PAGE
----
Chamomile is a cheerful little plant, and said to sweeten the soul. There are two varieties of Chamomile, German Chamomile (Chamomilla recutita), an annual which we use in our skincare products and Roman Chamomile (Chamaemelum nobile), a perennial, however the two varieties have been used interchangeably in traditional medicine. Her pretty flowers give a sweet, apple-like scent when brushed past in the garden.She is also known as the Doctor of the garden, as she is traditionally planted to help keep other nearby plants healthy. She is cooling, soothing and drying in nature and loves a sunny position in the garden. She is native to Western Europe, India, and Western Asia.
This unassuming little herb has earned a much deserved place as one of the most sacred herbal remedies, with thousands of years use through-out Europe and Ancient Egypt. Traditionally, Chamomile has been used to relieve tension and pain, especially when the digestive tract is involved. Topically, Chamomile preparations have been used to heal wounds and skin conditions, and prevent infections with anti-bacterial properties. Also known for her affinity with children, Chamomile has been used to help a teething or grumpy baby to settle and sleep.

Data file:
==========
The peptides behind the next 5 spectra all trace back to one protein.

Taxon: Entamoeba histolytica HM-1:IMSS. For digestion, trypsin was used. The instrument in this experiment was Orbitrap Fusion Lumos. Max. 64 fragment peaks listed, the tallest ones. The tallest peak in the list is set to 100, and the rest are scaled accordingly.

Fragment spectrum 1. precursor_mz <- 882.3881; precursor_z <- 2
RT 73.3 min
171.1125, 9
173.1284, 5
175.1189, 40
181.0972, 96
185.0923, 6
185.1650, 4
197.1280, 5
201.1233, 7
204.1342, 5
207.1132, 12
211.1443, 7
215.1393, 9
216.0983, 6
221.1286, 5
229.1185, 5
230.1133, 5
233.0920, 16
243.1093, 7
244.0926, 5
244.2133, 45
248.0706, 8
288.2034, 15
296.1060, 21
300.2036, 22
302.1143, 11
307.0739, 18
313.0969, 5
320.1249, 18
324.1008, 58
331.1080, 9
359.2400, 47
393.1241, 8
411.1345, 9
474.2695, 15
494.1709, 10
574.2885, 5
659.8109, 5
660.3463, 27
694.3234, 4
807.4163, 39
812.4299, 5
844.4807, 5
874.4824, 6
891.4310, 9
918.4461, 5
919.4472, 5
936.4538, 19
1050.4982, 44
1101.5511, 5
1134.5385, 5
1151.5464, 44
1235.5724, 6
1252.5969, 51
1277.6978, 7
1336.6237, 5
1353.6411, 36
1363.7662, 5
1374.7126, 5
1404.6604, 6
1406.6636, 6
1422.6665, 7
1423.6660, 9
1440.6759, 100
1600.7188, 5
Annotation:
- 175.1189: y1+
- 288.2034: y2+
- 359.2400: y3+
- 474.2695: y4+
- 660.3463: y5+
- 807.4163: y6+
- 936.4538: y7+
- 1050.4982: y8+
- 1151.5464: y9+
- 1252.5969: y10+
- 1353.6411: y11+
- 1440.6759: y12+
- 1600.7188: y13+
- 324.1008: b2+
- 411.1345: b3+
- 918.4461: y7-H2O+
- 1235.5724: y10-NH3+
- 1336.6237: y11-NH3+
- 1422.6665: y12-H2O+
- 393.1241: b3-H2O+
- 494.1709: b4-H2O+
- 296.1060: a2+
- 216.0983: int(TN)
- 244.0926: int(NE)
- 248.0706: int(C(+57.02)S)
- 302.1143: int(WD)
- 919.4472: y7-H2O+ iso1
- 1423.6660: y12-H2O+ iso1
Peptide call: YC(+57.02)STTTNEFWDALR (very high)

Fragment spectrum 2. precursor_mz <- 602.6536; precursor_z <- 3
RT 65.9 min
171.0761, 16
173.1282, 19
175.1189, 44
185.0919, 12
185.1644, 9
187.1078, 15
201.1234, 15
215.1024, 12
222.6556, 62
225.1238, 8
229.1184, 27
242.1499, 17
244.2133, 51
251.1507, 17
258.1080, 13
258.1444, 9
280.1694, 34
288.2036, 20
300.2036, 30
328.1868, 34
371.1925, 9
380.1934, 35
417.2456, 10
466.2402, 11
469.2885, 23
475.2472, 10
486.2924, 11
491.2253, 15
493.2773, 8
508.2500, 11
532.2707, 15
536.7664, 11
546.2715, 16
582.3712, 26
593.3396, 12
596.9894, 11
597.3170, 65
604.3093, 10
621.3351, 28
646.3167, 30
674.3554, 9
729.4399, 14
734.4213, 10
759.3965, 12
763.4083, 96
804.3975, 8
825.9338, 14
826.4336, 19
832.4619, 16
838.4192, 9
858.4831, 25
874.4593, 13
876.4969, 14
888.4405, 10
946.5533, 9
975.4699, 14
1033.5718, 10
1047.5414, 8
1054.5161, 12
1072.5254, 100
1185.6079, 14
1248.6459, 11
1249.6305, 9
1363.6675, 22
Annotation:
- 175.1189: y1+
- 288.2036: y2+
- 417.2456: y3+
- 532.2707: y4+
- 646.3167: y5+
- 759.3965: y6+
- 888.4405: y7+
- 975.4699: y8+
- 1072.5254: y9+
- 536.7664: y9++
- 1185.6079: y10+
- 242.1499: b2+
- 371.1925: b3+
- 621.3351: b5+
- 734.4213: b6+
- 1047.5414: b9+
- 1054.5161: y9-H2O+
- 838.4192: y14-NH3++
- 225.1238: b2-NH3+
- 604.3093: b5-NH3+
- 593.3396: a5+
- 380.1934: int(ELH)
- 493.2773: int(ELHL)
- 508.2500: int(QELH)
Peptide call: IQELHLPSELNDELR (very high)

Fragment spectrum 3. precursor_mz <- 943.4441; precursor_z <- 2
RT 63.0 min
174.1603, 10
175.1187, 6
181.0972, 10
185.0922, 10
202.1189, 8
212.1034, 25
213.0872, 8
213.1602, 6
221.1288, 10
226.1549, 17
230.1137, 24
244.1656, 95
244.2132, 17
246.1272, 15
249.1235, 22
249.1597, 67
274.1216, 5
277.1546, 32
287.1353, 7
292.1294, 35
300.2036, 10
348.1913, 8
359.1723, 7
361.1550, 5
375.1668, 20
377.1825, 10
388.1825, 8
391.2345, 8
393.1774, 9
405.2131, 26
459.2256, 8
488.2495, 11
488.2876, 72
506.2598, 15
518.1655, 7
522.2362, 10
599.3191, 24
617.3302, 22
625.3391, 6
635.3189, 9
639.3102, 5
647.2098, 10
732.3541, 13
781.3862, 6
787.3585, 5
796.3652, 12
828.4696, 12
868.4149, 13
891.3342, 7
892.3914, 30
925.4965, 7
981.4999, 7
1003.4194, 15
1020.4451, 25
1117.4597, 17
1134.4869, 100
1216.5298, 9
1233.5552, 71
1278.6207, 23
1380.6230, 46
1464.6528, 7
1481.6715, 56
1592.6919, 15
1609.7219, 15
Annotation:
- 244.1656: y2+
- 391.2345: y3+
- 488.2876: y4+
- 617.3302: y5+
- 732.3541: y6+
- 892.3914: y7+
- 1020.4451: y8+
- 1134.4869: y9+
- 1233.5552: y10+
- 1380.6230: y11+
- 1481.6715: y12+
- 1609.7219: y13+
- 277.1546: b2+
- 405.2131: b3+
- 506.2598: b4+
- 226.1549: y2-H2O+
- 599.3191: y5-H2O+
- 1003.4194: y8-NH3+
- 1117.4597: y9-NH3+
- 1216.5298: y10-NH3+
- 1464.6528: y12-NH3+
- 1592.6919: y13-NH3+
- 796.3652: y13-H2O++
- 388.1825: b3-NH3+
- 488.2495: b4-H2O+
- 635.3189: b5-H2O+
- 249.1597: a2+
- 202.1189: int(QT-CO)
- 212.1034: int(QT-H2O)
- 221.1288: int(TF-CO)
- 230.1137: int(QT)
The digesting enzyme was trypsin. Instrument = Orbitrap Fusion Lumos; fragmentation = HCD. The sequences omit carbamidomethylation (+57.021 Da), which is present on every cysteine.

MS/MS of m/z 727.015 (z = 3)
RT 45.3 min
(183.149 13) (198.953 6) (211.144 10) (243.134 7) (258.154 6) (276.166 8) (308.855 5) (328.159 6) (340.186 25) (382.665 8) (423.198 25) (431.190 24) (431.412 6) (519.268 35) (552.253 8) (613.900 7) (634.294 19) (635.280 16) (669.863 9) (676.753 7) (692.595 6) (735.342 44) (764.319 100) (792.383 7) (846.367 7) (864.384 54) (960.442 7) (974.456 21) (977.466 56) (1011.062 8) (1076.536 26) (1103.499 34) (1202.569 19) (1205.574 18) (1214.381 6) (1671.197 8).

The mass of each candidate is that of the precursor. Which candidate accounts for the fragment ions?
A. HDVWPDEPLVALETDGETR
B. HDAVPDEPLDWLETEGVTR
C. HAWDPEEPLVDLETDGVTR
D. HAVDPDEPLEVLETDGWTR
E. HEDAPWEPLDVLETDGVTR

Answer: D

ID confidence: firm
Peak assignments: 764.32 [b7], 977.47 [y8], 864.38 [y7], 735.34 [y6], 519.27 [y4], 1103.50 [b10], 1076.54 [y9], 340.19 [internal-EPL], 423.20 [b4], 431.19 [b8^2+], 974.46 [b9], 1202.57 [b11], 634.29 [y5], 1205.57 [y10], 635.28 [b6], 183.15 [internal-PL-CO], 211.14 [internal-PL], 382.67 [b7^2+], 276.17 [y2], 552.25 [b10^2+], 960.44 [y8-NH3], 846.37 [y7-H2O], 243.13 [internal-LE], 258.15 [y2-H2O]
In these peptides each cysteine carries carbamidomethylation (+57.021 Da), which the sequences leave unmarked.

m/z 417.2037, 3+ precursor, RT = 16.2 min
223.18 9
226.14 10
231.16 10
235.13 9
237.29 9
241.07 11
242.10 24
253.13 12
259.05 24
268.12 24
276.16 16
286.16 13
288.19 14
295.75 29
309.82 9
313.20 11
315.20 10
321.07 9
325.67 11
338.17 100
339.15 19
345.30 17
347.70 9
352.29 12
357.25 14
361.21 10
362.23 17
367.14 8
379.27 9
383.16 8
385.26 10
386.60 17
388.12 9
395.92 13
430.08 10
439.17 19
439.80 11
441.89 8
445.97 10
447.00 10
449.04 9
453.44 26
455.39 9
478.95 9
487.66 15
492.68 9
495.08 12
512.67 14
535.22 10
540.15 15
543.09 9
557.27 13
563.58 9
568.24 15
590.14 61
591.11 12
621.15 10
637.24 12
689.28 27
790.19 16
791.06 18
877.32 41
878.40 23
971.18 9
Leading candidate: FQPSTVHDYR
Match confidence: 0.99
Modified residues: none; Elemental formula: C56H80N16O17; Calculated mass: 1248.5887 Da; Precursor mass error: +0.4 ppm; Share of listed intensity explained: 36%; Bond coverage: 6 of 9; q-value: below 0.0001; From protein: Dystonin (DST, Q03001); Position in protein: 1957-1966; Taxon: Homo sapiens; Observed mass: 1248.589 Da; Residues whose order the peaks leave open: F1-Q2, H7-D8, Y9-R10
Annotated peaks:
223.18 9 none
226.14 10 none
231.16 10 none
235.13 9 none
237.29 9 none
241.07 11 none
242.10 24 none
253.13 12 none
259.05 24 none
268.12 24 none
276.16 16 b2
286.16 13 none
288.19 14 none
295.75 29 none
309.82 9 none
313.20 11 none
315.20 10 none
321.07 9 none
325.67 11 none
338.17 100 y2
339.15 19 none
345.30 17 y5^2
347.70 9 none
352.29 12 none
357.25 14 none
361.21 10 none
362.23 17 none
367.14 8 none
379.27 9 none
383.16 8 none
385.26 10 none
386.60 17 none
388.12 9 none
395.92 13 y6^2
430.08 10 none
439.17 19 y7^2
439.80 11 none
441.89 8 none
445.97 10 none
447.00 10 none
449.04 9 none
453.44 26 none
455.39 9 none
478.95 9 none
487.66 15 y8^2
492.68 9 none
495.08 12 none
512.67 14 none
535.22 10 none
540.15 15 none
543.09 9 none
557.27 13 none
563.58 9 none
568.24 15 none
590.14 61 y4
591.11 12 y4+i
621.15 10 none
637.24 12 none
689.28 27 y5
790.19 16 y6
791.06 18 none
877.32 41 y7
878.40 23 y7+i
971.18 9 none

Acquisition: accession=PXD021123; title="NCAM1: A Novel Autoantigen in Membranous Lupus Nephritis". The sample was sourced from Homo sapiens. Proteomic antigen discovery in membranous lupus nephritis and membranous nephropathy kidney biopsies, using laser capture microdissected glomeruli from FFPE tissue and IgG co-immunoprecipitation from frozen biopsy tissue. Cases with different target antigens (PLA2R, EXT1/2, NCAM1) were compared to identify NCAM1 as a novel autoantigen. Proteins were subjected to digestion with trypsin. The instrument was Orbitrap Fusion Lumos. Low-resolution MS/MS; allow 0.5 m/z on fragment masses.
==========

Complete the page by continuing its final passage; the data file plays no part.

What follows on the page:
Chamomile flowers are rich in oils containing the compound azulene, which has been found to be anti-inflammatory, showing promise in treating conditions such as arthritis, muscular aches and spasms and headaches. Other research has shown the calming effect of chamomile tea on the nervous and digestive system, with Chamomile in tea or a bath before bed, aiding restful sleep.
Please note, all the information provided on this page is for general information purposes only. It is not intended to be used as specific medical advice. We recommend speaking with a qualified healthcare practitioner for treatment of any specific health conditions.